Competency Based Theological Education (CBTE)

Competency Based Theological Education

Ministry Training in Ministry Context

Northwest Seminary was the first seminary in North America to offer a fully-accredited Competency-Based Theological Education (CBTE) program. But what does that mean? What is CBTE?

In short, CBTE is an educational philosophy that represents a paradigm shift in theological education. In CBTE programs, student's graduate when they prove they have mastered the competencies (knowledge, skills, and character traits) that define the program.

In other words, CBTE programs establish the knowledge, skills and character traits that a graduate should exemplify, translate them into articulated competencies, and drive the learner toward demonstrated achievement of those ends.

One way to better understand CBTE is to look at the seven values that drive Northwest's CBTE programs.

CBTEValue1Collaborative Partners

CBTE programs are a partnership between Northwest and the churches, denominations, or other ministry organizations that want to train their future leaders. Together we focus on the knowledge, skills and character traits we want to develop in our learners. The ministry context has the best sense of what a student needs to flourish on mission and the school can connect them to a broader and deeper scholarship.

CBTEValue7Team-Based Mentors

Learners are mentored toward mastery by a team of hands-on ministry practitioners and academics who walk with them, know them, and nurture their growth and development. This cross-functional mentor team offers different perspectives and fosters holistic growth.


Mastery is developed and demonstrated in the context for which the learner is preparing to serve. Because of that, learners are actively involved in ministry throughout their program, and assignments can be adapted to meet the needs of their individual situation and ministry.

CBTEValue3Direct Assessment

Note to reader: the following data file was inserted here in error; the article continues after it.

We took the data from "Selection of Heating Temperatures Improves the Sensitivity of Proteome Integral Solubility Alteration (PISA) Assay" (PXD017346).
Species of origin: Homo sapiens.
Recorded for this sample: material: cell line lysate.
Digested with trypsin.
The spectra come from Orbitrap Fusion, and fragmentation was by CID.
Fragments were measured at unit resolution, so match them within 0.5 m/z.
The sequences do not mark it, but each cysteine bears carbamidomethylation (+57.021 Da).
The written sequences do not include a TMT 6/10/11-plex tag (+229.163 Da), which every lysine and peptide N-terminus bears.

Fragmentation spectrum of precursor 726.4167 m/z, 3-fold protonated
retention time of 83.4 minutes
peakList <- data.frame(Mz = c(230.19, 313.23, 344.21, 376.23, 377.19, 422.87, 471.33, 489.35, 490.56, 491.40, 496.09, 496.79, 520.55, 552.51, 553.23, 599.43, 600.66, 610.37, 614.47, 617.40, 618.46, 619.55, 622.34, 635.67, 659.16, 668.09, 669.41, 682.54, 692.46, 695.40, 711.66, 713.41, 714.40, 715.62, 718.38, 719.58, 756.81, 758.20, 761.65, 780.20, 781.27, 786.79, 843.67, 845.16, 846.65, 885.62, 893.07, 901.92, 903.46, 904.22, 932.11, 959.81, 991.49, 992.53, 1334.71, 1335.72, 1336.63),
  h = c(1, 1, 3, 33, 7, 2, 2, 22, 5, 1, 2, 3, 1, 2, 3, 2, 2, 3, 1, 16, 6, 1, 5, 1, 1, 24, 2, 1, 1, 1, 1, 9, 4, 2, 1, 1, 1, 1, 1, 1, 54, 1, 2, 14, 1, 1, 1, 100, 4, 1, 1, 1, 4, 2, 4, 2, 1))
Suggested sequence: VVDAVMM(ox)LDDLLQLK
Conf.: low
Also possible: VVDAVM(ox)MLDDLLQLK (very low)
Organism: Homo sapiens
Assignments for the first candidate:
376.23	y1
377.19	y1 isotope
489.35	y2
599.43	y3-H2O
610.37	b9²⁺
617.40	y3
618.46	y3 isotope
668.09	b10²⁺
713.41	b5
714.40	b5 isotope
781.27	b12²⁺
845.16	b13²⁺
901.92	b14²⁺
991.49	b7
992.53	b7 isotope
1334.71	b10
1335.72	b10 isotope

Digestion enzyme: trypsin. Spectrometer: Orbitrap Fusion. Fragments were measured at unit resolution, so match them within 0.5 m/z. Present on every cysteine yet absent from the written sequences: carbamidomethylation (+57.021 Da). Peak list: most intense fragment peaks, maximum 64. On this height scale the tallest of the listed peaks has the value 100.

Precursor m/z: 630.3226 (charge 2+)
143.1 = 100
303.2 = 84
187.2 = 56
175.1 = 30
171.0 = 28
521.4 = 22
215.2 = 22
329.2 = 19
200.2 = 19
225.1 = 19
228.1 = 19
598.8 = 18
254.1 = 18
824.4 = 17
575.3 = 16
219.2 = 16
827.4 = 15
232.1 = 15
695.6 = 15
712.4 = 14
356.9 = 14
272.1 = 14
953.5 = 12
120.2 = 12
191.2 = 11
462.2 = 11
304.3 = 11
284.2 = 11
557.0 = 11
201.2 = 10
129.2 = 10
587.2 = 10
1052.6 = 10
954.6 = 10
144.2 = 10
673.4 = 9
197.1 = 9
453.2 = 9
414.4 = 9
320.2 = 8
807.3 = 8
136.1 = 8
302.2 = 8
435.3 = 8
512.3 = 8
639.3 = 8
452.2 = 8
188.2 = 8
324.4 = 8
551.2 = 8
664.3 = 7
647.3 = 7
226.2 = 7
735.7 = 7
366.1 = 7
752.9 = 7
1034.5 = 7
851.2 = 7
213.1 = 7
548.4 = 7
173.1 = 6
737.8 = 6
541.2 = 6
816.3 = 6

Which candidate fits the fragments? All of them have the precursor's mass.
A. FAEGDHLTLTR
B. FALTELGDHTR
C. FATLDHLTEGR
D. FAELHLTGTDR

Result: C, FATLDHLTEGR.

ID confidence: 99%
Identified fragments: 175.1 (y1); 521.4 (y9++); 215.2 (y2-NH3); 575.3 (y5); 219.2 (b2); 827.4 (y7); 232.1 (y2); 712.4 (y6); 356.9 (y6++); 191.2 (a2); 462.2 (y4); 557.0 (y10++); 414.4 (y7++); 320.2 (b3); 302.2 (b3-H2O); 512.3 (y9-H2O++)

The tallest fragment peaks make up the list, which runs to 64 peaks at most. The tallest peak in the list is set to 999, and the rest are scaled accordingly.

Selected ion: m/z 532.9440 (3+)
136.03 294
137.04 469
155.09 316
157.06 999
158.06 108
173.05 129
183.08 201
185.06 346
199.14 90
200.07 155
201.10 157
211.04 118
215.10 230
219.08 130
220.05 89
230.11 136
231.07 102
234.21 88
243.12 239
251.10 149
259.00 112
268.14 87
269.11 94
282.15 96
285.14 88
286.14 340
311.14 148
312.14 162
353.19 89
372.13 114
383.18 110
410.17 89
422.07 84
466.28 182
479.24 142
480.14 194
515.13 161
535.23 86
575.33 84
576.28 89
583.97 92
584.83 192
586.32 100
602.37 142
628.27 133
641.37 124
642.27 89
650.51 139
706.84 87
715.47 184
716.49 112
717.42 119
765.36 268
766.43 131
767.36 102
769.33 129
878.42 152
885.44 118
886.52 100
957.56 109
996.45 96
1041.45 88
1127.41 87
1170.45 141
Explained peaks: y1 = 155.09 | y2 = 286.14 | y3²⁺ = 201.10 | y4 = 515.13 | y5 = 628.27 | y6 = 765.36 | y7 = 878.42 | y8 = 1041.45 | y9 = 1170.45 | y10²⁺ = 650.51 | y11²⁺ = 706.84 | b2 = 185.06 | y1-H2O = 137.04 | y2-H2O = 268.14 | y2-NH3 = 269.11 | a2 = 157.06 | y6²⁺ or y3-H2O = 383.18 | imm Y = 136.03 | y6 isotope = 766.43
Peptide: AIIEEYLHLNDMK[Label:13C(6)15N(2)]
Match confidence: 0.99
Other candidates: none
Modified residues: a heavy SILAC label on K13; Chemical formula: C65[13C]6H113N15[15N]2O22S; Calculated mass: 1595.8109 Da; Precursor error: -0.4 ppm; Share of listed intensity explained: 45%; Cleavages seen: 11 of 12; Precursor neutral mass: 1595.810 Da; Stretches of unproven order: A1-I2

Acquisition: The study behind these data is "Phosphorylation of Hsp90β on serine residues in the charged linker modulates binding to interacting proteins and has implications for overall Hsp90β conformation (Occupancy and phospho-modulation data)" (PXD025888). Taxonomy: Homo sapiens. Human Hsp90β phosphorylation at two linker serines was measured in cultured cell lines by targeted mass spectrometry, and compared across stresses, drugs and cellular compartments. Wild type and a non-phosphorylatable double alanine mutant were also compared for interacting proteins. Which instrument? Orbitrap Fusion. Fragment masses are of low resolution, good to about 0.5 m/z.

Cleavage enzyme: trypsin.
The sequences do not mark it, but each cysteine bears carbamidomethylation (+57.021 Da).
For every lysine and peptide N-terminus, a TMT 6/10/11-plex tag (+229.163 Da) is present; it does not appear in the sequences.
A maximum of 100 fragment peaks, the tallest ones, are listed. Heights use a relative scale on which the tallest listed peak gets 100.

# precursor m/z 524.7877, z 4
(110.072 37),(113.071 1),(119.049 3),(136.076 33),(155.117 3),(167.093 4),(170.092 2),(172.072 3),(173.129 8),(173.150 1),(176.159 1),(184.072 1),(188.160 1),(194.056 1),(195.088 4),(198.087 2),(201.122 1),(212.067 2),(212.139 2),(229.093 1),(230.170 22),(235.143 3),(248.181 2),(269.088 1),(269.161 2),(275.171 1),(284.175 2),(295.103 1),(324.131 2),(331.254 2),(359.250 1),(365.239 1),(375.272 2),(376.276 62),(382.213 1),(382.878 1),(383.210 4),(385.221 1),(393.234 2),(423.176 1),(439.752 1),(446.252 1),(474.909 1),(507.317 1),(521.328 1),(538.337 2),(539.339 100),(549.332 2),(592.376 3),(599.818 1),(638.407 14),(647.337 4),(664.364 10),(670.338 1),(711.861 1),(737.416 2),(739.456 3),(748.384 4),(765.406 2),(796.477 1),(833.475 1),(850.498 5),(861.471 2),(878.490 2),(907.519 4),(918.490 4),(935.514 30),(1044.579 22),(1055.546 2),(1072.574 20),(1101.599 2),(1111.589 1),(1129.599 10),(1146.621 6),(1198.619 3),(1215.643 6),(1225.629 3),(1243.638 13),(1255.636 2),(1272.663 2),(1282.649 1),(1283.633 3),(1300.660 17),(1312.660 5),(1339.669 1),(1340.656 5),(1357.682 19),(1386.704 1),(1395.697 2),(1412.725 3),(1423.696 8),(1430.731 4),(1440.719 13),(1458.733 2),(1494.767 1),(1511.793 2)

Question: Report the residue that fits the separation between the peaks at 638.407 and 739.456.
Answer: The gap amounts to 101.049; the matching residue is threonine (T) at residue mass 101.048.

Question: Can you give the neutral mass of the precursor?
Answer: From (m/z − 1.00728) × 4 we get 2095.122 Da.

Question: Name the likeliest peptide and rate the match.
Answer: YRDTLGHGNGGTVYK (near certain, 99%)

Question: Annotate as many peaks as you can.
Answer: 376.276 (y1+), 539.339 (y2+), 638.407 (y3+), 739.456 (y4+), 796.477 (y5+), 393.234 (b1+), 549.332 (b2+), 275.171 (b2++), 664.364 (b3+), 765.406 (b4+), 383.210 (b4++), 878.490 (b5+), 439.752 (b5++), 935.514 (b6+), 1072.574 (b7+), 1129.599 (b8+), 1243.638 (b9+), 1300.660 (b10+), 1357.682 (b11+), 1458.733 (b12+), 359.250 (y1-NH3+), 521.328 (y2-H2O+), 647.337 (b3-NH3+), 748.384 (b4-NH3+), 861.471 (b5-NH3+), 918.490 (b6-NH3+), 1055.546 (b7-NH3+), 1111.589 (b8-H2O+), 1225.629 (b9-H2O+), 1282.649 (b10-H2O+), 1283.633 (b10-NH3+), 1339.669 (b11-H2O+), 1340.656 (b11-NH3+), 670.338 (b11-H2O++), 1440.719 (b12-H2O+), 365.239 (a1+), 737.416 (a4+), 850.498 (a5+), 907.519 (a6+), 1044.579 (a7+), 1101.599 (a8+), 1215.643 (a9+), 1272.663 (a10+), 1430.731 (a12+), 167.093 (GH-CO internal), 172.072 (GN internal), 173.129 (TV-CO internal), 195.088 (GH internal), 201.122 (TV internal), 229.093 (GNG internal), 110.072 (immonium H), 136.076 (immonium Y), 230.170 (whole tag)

Northwest's CBTE programs utilize direct assessment, which means that learner progression is based on demonstrated achievement of program competencies, not course completion. The benefit to the learner is that they can move through the program at their own pace, focusing time and effort on areas where development is required, and not where competency has already been achieved and demonstrated.

CBTEValue4Integrated Assessment

Conventional programs tend to focus on knowledge and classroom simulation of skills. CBTE programs develop and assess holistic application of knowledge, skill and character in the field, throughout every aspect of the program.

CBTEValue5One Goal, Many Paths

What matters is demonstrated competency, not a uniform path to it. Assignments are always a means to the end, not an end to themselves. They may be skipped, repeated or adapted, depending on what a learner needs to take the next step in development.

CBTEValue6Student-Paced Development

This program allows learners to move at a pace that fits them. Some competencies may come quickly, others may take much longer to develop. The mastery-based system allows them to focus their time differently than their peers to focus on their individual learning path.


There are many advantages to CBTE that we believe make it an ideal way to train the next generation of ministry leaders.

Learn More

Follow the links below to learn more about how Northwest implements Competency-Based Theological Education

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